CARACAS, Venezuela (AFP) — President Nicolas Maduro is calling on Venezuelans to return home and “stop cleaning toilets” in other countries as Brazil sends troops to the border with its crisis-ridden neighbour.

According to the United Nations, some 1.6 million Venezuelans have fled the country since 2015 as four years of recession, hyperinflation and a collapsing economy have left millions destitute.

“I’m telling Venezuelans … who want to return from economic slavery: stop cleaning toilets abroad and come home to live in your homeland,” said Maduro in a live address on television and radio on Tuesday evening as he signed petroleum agreements.

The far-left leader hit out at the “racism, contempt, economic persecution and slavery” that Venezuelans following “the songs of sirens” have encountered in Peru.

Venezuela put on a chartered airplane to bring 89 citizens back home from Peru on Monday. Peru says more than 400,000 Venezuelans fleeing poverty and economic meltdownare living in the country.

“They longed to return to their homeland to receive the embraces of their friends, neighbours, companions, relatives and the human warmth that we Venezuelans know how to share,” added Maduro.

His broadside at the treatment of Venezuelans in Peru comes at a time when Brazil is sending troops to its border following a violent attack by locals earlier this month drove 1,200 migrants back across the border.

An angry mob in Brazil’s northwestern Roraima state rampaged through a makeshift migrant camp following rumours a local shopkeeper had been brutally beaten by Venezuelans.
Brazil President Michel Temer said the troop deployment, something which was done already 10 days ago just after the violence broke out, was aimed at providing “security for Brazilian citizens but also Venezuelan immigrants fleeing their country.”

Temer didn’t specify how many soldiers would be sent but 10 days ago it was a small contingent of just 120.

Ahead of a meeting between 13 Latin American countries organized by Ecuador next month to discuss the Venezuelan migrant crisis, Brazil’s move suggested a hardening of attitudes towards Maduro’s regime.

Temer called on “the international community to adopt diplomatic measures” to halt the “tragic” exodus of Venezuelans that “threatens the harmony of practically the entire continent.”

But he added, ominously: “Brazil respects the sovereignty of other states but we have to remember that a country is only sovereign if it respects its people and looks after them.”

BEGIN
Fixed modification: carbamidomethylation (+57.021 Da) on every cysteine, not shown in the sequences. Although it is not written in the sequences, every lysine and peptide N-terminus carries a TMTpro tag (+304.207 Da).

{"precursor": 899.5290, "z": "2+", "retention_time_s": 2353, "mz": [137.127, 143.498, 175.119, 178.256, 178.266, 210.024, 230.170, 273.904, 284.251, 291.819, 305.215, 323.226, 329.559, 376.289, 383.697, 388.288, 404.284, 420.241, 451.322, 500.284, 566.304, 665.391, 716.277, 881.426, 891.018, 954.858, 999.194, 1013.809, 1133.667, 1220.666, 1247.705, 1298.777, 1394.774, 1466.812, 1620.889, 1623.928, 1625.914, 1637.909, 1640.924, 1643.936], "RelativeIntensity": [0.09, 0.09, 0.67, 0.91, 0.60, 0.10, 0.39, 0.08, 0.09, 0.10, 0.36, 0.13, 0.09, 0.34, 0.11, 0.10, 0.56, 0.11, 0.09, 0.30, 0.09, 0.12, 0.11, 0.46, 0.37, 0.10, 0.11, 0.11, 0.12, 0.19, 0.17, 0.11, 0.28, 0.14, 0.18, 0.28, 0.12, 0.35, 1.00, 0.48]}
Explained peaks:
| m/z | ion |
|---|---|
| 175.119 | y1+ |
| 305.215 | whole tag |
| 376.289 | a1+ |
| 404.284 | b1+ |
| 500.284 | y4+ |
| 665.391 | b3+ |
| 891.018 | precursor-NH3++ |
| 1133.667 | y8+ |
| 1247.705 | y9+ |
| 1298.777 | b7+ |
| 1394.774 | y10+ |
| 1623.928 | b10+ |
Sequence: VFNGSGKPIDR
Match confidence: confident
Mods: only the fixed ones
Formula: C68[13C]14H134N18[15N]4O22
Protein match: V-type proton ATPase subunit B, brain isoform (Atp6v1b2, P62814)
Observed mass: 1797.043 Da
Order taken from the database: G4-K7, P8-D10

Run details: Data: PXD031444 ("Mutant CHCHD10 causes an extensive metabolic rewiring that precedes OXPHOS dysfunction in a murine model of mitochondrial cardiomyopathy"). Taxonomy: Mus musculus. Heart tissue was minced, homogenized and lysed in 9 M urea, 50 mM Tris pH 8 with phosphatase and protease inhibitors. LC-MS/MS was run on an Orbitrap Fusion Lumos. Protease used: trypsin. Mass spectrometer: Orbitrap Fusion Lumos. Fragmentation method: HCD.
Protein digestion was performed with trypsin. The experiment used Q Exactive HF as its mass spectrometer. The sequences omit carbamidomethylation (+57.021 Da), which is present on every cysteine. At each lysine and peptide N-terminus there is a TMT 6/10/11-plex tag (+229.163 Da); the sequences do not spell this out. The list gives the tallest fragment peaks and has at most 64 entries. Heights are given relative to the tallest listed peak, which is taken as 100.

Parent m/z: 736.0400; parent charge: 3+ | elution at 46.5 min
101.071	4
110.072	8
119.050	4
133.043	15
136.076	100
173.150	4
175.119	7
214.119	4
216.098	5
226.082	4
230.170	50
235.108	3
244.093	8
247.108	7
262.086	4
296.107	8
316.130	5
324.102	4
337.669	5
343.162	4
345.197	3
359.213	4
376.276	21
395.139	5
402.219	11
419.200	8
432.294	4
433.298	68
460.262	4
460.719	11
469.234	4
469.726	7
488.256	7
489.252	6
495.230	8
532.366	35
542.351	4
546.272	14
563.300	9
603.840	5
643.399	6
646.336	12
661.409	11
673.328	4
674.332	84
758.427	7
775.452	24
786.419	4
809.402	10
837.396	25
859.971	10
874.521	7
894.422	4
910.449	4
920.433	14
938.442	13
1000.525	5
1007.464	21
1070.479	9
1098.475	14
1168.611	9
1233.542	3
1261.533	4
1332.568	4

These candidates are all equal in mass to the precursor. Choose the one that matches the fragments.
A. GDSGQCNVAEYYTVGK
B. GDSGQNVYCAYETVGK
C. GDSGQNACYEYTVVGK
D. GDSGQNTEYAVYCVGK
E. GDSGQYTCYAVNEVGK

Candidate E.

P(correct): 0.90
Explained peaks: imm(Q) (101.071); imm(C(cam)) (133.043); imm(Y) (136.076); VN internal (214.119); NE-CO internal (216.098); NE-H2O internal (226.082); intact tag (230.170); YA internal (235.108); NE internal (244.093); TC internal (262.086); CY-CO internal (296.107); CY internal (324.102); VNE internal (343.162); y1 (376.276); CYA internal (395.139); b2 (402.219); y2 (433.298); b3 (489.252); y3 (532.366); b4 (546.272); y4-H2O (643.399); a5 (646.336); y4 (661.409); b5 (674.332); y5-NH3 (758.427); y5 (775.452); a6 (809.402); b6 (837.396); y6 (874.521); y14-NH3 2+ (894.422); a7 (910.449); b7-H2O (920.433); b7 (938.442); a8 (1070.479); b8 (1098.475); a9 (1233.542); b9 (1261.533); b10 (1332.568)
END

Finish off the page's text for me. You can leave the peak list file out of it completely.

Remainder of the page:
Maduro has branded the exodus as a “right-wing campaign” and says he’s sure the migrants will return to take part in the country’s rebuilding following his raft of reforms aimed at breathing life into Venezuela’s dying economy.

Industry is operating at just 30 percent, hyperinflation is predicted by the International Monetary Fund to reach one million percent this year and oil production, on which Venezuela is almost entirely dependent, has dropped to a 30-year low of 1.5 million barrels a day, according to the Organization of Oil Producing Countries, compared to it’s record high of 3.2 million 10 years ago.
The UN says 2.3 million Venezuelans out of a population of 30.6 million are living abroad, many in nearby countries such as Peru, Ecuador and Chile, as well as neighbours Colombia and Brazil.

Reforms include increasing the minimum wage by 3,400 percent, redenominating the currency — removing five zeros — that was also devalued by 96 percent and fixed to the value of

Venezuela’s largely discredited cryptocurrency, the petro.

There’s also been an increase in the value added tax (VAT) and reduced gasoline subsidies — Venezuelans pay the lowest prices in the world for fuel — as well as a new tax on remittances sent home from foreign-based citizens.

They have failed to convince locals, though.

“It’s a disaster, we don’t have basic foods. The measures are pure lies, they’ll bring more hunger and unemployment,” 34-year-old doctor Marielsi Ochoa told AFP.

Experts also doubt these reforms will stem the tide of immigrants.

“How can ordinary people remain in Venezuela with massive food shortages, medicines and medical care virtually unavailable, jobs scarce or badly paid, schools without teachers, escalating crime rates and no signs of relief?” said Peter Hakim, president emeritus and a senior fellow at the Inter-American Dialogue think-tank.